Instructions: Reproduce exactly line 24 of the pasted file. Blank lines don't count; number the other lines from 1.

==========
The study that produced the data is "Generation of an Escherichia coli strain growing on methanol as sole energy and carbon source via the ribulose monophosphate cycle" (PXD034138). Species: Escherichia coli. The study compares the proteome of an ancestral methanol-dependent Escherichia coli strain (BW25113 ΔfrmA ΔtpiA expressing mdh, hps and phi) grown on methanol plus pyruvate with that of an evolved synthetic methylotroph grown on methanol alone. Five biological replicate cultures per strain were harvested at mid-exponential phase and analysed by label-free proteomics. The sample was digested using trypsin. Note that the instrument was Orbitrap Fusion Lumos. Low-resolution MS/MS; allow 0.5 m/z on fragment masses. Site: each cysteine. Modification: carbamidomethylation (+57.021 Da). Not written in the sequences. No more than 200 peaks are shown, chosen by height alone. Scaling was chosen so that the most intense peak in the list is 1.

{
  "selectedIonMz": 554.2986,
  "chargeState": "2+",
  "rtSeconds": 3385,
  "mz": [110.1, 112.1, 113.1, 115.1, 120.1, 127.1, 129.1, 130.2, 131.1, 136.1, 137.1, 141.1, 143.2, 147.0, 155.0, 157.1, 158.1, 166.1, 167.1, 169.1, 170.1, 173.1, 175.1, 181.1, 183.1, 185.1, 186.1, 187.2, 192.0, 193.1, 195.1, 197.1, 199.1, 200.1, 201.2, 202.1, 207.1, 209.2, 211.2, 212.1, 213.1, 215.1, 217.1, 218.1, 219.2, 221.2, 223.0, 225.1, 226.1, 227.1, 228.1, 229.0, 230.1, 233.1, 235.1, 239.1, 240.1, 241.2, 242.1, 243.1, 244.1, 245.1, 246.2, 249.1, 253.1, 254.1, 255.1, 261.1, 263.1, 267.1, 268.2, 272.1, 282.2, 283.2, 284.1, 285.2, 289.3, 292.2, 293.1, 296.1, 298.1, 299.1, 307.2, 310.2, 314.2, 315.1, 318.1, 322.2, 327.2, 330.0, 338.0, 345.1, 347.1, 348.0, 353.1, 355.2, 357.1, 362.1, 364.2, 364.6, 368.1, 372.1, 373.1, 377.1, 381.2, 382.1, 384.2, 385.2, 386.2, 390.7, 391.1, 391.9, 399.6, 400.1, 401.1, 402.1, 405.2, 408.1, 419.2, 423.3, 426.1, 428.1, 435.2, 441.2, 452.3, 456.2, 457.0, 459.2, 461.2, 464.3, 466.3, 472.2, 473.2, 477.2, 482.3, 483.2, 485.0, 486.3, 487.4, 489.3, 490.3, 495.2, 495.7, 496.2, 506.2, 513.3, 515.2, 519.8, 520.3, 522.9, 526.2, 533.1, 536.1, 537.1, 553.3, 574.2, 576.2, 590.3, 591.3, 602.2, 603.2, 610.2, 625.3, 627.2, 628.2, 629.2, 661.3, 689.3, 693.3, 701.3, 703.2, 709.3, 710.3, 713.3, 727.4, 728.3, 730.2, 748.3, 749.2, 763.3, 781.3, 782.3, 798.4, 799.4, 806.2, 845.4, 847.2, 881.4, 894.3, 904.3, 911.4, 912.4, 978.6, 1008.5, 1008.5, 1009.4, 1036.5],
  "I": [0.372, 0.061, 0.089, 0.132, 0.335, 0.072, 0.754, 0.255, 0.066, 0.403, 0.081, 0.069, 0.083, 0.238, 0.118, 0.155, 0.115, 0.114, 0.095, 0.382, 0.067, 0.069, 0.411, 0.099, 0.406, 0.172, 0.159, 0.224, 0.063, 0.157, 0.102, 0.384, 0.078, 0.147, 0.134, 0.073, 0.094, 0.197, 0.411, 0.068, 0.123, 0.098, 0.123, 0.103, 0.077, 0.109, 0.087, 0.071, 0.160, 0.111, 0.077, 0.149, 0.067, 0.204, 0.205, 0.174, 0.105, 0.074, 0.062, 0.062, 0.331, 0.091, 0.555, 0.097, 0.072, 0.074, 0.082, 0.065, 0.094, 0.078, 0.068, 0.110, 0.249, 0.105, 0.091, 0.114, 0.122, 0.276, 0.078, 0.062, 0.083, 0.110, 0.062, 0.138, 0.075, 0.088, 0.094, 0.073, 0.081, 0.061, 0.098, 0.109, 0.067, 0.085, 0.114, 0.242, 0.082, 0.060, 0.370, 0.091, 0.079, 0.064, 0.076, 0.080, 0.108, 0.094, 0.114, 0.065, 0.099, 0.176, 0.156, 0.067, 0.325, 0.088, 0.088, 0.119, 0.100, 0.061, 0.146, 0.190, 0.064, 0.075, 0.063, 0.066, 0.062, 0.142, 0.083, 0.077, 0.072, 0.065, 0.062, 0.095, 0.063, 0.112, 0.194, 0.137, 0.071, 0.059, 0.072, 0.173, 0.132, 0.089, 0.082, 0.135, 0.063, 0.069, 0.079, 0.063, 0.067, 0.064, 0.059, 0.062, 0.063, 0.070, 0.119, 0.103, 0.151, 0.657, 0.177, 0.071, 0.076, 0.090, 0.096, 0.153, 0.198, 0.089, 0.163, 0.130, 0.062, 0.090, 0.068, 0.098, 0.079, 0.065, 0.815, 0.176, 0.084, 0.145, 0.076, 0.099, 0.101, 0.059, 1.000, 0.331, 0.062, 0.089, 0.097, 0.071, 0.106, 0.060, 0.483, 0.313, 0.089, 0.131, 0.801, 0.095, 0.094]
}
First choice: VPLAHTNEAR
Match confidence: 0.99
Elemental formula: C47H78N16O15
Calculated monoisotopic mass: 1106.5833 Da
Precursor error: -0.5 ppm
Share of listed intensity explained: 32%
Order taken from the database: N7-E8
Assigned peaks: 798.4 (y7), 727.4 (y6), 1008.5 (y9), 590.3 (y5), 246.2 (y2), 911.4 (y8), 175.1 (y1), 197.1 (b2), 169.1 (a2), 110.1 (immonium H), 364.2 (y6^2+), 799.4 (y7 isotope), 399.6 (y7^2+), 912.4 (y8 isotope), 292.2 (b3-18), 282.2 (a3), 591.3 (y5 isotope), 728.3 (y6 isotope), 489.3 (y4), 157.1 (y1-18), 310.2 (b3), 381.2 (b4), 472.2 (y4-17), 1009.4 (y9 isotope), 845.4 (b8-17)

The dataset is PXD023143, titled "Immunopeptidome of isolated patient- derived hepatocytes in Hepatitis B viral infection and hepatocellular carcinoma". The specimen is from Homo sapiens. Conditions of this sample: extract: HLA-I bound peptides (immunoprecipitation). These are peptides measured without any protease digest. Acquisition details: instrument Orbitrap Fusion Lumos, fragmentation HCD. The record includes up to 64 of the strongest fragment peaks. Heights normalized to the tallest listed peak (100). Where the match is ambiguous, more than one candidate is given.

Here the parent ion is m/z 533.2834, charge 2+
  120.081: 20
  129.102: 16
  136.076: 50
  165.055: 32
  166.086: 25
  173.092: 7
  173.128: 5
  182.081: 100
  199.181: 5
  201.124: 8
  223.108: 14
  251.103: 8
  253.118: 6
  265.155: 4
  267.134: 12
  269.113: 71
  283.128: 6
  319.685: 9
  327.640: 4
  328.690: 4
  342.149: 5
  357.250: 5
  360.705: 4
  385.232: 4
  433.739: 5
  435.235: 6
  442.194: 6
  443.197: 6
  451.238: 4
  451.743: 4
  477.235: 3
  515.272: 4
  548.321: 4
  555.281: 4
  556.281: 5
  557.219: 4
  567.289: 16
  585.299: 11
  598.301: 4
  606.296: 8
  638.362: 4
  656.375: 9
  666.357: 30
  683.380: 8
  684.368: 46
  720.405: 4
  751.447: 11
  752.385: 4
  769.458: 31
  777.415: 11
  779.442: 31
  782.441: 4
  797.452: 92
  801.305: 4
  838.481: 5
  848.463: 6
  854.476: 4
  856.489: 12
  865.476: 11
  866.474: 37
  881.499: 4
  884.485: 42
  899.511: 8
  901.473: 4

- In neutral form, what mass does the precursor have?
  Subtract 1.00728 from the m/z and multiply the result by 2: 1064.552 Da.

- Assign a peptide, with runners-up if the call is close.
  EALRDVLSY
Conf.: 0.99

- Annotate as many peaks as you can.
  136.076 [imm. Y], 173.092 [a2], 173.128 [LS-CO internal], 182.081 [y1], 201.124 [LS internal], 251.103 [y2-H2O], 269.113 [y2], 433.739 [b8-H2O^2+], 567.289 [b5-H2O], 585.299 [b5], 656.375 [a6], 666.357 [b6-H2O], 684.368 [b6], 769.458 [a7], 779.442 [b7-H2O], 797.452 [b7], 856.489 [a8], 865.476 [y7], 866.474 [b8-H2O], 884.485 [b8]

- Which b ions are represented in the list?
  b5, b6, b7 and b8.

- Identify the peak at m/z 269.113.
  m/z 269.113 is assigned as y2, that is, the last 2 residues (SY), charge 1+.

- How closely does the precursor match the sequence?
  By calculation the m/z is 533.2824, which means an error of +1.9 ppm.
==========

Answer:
  173.092: 7